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Our fortress is the good greenwood,
Our tent the cypress tree;
We know the forest round us
As seamen know the sea.
We know its walls of thorny vines,
Its glades of reedy grass,
Its safe and silent islands
Within the dark morass.
The close of the year 1780 was, in the Southern States, the darkest time
of the Revolutionary struggle. Cornwallis had just destroyed the army of
Gates at Camden, and his two formidable lieutenants, Tarlton the light
horseman, and Ferguson the skilled rifleman, had destroyed or scattered
all the smaller bands that had been fighting for the patriot cause. The
red dragoons rode hither and thither, and all through Georgia and
South Carolina none dared lift their heads to oppose them, while North
Carolina lay at the feet of Cornwallis, as he started through it with
his army to march into Virginia. There was no organized force against
him, and the cause of the patriots seemed hopeless. It was at this hour
that the wild backwoodsmen of the western border gathered to strike a
blow for liberty.
When Cornwallis invaded North Carolina he sent Ferguson into the western
part of the State to crush out any of the patriot forces that might
still be lingering among the foot-hills. Ferguson was a very gallant and
able officer, and a man of much influence with the people wherever
he went, so that he was peculiarly fitted for this scrambling border
warfare. He had under him a battalion of regular troops and several
other battalions of Tory militia, in all eleven or twelve hundred men.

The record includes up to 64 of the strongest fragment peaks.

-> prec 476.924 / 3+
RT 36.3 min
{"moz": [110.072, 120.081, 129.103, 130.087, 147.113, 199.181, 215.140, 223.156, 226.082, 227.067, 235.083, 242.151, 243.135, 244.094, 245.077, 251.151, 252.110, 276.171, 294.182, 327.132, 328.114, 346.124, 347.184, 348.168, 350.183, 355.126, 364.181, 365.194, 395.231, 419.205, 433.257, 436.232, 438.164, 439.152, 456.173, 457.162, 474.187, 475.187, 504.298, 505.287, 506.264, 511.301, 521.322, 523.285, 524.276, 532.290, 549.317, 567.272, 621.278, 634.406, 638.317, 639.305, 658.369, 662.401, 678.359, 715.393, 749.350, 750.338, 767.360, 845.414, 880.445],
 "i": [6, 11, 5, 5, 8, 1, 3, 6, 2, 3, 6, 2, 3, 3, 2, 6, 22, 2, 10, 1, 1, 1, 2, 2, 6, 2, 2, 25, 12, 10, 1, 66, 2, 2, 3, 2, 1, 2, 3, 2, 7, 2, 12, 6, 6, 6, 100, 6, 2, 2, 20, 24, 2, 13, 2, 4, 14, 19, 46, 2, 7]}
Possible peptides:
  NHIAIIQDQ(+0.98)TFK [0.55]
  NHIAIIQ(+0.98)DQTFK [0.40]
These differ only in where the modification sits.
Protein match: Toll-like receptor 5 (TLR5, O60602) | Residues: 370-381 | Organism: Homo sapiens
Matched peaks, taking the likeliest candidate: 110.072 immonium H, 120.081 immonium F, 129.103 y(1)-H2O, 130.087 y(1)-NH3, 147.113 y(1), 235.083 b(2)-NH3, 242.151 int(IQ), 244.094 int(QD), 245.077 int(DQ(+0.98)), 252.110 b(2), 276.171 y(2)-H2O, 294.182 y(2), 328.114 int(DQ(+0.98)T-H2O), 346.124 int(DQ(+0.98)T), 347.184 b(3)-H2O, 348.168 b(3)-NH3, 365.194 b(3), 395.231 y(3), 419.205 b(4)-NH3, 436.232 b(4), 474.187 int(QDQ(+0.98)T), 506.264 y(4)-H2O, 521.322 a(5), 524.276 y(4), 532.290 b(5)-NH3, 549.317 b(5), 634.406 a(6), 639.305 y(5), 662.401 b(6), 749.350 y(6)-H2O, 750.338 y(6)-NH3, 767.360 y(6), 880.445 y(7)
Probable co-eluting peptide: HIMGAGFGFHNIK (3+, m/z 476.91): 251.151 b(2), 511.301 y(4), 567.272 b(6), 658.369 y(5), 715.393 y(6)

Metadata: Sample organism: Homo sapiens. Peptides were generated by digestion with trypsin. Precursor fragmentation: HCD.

He shattered and drove the small bands of Whigs that were yet in arms,
and finally pushed to the foot of the mountain wall, till he could see
in his front the high ranges of the Great Smokies. Here he learned for
the first time that beyond the mountains there lay a few hamlets of
frontiersmen, whose homes were on what were then called the Western
Waters, that is, the waters which flowed into the Mississippi. To these
he sent word that if they did not prove loyal to the king, he would
cross their mountains, hang their leaders, and burn their villages.
Beyond the, mountains, in the valleys of the Holston and Watauga, dwelt
men who were stout of heart and mighty in battle, and when they heard
the threats of Ferguson they burned with a sullen flame of anger.
Hitherto the foes against whom they had warred had been not the British,
but the Indian allies of the British, Creek, and Cherokee, and Shawnee.
Now that the army of the king had come to their thresholds, they turned
to meet it as fiercely as they had met his Indian allies. Among the
backwoodsmen of this region there were at that time three men of special
note: Sevier, who afterward became governor of Tennessee; Shelby, who
afterward became governor of Kentucky; and Campbell, the Virginian, who
died in the Revolutionary War. Sevier had given a great barbecue, where
oxen and deer were roasted whole, while horseraces were run, and the
backwoodsmen tried their skill as marksmen and wrestlers. In the midst
of the feasting Shelby appeared, hot with hard riding, to tell of the
approach of Ferguson and the British. Immediately the feasting was
stopped, and the feasters made ready for war. Sevier and Shelby sent
word to Campbell to rouse the men of his own district and come without
delay, and they sent messengers to and fro in their own neighborhood to
summon the settlers from their log huts on the stump-dotted clearings
and the hunters from their smoky cabins in the deep woods.
The meeting-place was at the Sycamore Shoals. On the appointed day the
backwoodsmen gathered sixteen hundred strong, each man carrying a long
rifle, and mounted on a tough, shaggy horse. They were a wild and fierce
people, accustomed to the chase and to warfare with the Indians. Their
hunting-shirts of buckskin or homespun were girded in by bead-worked
belts, and the trappings of their horses were stained red and yellow.
At the gathering there was a black-frocked Presbyterian preacher, and